Now is a good time to raise the topic of life insurance with clients and prospects. U.S. policy sales grew 5% last year, the largest annual increase in nearly three decades, due to Americans’ Covid concerns, according to life-insurance research organization LIMRA. And if you don’t sell insurance, folks may be more likely to heed your advice and sidestep common blunders.

“Because we are fee-only, most clients welcome our insight into their life insurance needs. They typically increase their coverage when we suggest it, given that we have no conflict of interest,” said Bruce Primeau, president of Summit Wealth Advocates LLC in Prior Lake, Minn. To get clients the right product, team with service-oriented insurance pros who represent multiple carriers (and can therefore get clients the best deal) and whose primary focus is client needs, not hawking policies.

Primeau actually recommends greater coverage quite frequently. Why? “Many people significantly underestimate what a surviving spouse and family need to live a comfortable lifestyle. When you add paying off the mortgage, funding the kids’ college, and the surviving spouse’s retirement, often a client is considerably underinsured,” he said.

Business owners are famous for this. Many view their enterprise as an insurance policy of sorts, i.e., something they can leave behind. “However, they often refuse to recognize that since they are the key person in the business, it won’t be worth nearly as much without them running it. The family typically gets pennies on the dollar in terms of the value of the business,” according to Primeau.

For advisors, the challenge is to convince clients to boost coverage. “They may not want to pay the premium on a 20-year level-term $2 million policy, so you have to make them understand that if they’re underinsured, their family’s lifestyle can be significantly impacted,” said Primeau, adding, “We show them the math behind our recommendation.” His firm uses three different methods of computing the coverage needed, then recommends the average. Folks can prove it to themselves with online calculators.

Too little protection is one common boo-boo. A second is neglecting to review coverage periodically.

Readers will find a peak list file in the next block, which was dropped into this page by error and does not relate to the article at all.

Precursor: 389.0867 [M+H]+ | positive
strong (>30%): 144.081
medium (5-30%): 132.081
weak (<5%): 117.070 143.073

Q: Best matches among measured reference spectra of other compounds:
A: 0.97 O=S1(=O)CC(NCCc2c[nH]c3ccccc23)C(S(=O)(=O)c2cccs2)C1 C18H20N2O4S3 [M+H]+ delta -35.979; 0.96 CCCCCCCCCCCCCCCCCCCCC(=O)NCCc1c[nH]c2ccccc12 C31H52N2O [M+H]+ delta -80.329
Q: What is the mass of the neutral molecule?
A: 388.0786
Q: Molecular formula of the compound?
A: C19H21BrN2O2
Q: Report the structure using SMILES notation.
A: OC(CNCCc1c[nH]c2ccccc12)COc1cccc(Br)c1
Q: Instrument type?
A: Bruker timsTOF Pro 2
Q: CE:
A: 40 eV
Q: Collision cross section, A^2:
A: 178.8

“People think buying life insurance is a one-time exercise, and it becomes one of those set-it-and-forget-it items. But the amount of coverage someone needed 10 years ago is almost certainly not the same amount needed today,” said Laura Bereiter, director of tax and financial planning at White Oaks Wealth Advisors, a fee-only Minneapolis firm.

A Chance To Repurpose
Downsizing coverage, which can be appropriate for older, successful clients, spares them from paying premiums. One of Bereiter’s clients, age 65, surrendered her whole-life policy, netting $80,000 after taxes that she directed to college savings for young grandchildren. “She felt the $80,000 today was going to make more of an impact than $500,000 [death benefit] 30 years from now,” Bereiter explained. And the client saves $4,500 in annual premiums.

Still, imagine the family’s mood had the client died shortly after quitting the policy, even if everyone had agreed beforehand that the death benefit wasn’t really needed. “It's important to help clients understand all aspects of a decision like this,” Bereiter cautioned advisors. “Some whole life policies allow for conversion to long-term-care insurance, which can be a good repurposing option,” she added.

Another reason to regularly review existing coverage is to determine whether the policy might unexpectedly lapse, said Matt Saneholtz, president of Tobias Financial Advisors in Plantation, Fla. “Flexible premium life insurance policies bought a long time ago may be based on assumptions that are not applicable today. A client who has been paying on a policy for twenty plus years might think they are insured for life, then they find out they haven’t been paying enough to sustain the policy. I’ve seen clients get surprised that their policy could lapse,” Saneholtz said.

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